Dr. Frank is married to Rabbi Neil Kominsky, with whom she has a blended family, including Rabbi David Kominsky, who is married to Eva Schweber; Dr. Daniel and Sara Kominsky and their two children, Cecelia Grace and Solana; as well as Jonathan Frank Kominsky, who is a PhD candidate in developmental psychology at Yale University.
Dr. Frank was recently informed by a 4 year old in the clinic that she was “a grandma doctor,” which encapsulates her current role as a clinician, researcher, mentor and advocate.
Dr. Natalie Whaley is an assistant professor in the department of OB/GYN at the University of Rochester School of Medicine.
Dr. Whaley received her undergraduate at Drew University where she majored in history and minored in chemistry. Prior to attending medical school Dr. Whaley completed an Americorps year, working in emergency overnight homeless shelters in downtown Seattle.
Dr. Whaley earned her medical degree from University of Washington School of Medicine. She completed residency training in OB/GYN at University of Rochester. After residency, Dr. Whaley received an MPH from Bloomberg School of Public Health and completed a fellowship in Family Planning at Johns Hopkins University.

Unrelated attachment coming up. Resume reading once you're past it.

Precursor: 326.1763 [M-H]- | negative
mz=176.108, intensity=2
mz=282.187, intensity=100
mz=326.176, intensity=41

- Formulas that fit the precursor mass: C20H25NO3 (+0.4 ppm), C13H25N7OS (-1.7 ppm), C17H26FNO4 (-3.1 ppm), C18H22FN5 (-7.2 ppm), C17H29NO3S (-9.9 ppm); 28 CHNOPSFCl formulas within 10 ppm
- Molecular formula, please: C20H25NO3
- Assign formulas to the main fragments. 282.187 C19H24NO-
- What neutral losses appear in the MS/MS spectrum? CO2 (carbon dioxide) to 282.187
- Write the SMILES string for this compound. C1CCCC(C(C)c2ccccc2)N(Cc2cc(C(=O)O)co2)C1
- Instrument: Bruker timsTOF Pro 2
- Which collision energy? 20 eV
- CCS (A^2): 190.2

Dr. Whaley’s academic interests include: reproductive health policy, health disparities, contraceptive care for medically complex women and abortion stigma.
Dave Munson, MD, is an internist on the Street Team at Boston Health Care for the Homeless Program and the Medical Director of The Barbara McInnis House. Dave earned his undergraduate degree in the History, Philosophy and Social Studies of Science and Medicine at The University of Chicago, received his MD from Tufts University School of Medicine and completed a residency in internal medicine and primary care at the Massachusetts General Hospital. From 2013-2015, Dave was a Practitioner in Community Medicine at the Kraft Center for Community Health Leadership. In this role, he sought to understand how homeless people use hospitals and how their transition to the community could be improved. Dave's role at BHCHP involves work on a multidisciplinary team that provides primary health care to the subset of Boston's homeless population that does not stay in shelters and providing clinical and operational oversight for BHCHP's 104-bed medical respite facility in the South End.